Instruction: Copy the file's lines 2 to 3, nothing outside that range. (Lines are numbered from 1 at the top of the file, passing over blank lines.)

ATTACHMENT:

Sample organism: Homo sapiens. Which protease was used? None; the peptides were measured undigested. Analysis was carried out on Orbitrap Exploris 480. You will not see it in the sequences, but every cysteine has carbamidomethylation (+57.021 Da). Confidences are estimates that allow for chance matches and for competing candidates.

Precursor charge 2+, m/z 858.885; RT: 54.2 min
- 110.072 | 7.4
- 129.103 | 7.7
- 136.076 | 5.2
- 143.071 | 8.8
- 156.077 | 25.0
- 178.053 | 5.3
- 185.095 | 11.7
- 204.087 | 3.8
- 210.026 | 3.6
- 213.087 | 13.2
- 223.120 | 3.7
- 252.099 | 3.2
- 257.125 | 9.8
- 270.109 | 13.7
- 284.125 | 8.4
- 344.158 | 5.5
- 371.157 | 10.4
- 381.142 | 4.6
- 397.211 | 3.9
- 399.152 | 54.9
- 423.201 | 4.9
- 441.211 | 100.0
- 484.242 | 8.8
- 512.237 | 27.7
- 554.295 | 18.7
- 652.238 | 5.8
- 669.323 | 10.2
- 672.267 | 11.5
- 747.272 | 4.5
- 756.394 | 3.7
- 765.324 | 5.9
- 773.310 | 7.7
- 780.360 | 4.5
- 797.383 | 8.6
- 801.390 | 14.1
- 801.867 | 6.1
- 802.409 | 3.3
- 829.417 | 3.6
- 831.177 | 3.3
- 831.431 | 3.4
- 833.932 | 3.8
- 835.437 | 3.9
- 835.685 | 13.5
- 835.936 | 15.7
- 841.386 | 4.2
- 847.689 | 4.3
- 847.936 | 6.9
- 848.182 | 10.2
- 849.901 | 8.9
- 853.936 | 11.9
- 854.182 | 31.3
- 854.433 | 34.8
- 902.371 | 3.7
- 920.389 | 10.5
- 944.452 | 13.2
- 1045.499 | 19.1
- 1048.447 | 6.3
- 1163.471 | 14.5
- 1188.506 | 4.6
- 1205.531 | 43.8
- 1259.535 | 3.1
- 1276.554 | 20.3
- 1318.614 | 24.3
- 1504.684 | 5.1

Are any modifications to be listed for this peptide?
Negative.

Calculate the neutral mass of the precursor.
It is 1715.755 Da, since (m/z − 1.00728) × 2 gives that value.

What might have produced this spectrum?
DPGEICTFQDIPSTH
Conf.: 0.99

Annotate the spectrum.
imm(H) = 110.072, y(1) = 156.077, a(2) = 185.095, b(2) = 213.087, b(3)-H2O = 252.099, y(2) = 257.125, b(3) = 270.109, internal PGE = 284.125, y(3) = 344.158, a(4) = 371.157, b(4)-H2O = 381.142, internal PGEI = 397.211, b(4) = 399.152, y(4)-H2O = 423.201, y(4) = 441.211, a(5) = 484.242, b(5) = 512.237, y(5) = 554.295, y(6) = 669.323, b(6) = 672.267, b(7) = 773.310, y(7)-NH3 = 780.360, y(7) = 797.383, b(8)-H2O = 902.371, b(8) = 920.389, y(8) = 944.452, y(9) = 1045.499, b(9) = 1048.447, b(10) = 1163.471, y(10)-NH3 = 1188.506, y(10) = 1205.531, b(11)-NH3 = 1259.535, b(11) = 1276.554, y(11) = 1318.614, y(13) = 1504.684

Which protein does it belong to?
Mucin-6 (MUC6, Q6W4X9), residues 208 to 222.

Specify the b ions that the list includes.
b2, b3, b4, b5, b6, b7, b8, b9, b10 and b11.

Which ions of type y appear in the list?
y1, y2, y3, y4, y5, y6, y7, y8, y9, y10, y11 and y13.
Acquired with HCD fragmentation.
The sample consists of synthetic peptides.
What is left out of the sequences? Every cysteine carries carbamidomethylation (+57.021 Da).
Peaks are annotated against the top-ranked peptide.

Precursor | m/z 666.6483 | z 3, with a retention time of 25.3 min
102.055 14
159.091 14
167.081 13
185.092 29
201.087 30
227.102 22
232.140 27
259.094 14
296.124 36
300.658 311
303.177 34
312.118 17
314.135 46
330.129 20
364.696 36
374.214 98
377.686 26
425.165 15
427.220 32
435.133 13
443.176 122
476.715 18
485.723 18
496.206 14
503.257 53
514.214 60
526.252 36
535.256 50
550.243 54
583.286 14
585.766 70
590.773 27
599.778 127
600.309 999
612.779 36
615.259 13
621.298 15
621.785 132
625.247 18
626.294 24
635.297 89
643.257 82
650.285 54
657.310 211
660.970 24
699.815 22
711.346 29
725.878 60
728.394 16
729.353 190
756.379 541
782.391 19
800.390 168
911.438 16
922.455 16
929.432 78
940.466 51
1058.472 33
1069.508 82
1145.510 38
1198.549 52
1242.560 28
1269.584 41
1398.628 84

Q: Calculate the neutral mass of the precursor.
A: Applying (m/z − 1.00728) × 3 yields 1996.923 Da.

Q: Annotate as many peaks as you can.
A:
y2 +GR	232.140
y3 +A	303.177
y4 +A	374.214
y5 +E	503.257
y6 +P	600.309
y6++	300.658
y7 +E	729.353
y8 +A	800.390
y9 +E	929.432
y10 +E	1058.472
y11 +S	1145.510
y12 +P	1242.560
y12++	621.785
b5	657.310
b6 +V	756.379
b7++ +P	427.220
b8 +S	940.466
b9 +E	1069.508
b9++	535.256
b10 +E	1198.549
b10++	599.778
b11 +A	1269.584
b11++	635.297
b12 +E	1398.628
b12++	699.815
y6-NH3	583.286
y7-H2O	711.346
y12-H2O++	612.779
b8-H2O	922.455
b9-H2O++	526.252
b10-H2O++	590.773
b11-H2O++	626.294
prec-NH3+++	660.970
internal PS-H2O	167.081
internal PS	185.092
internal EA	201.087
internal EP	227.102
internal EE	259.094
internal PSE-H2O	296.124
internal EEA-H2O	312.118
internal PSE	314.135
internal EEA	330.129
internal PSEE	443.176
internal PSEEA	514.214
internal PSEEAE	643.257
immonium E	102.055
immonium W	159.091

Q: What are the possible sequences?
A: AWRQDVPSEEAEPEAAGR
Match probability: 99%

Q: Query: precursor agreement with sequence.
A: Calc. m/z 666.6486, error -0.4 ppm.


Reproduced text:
Precursor charge 2+, m/z 858.885; RT: 54.2 min
- 110.072 | 7.4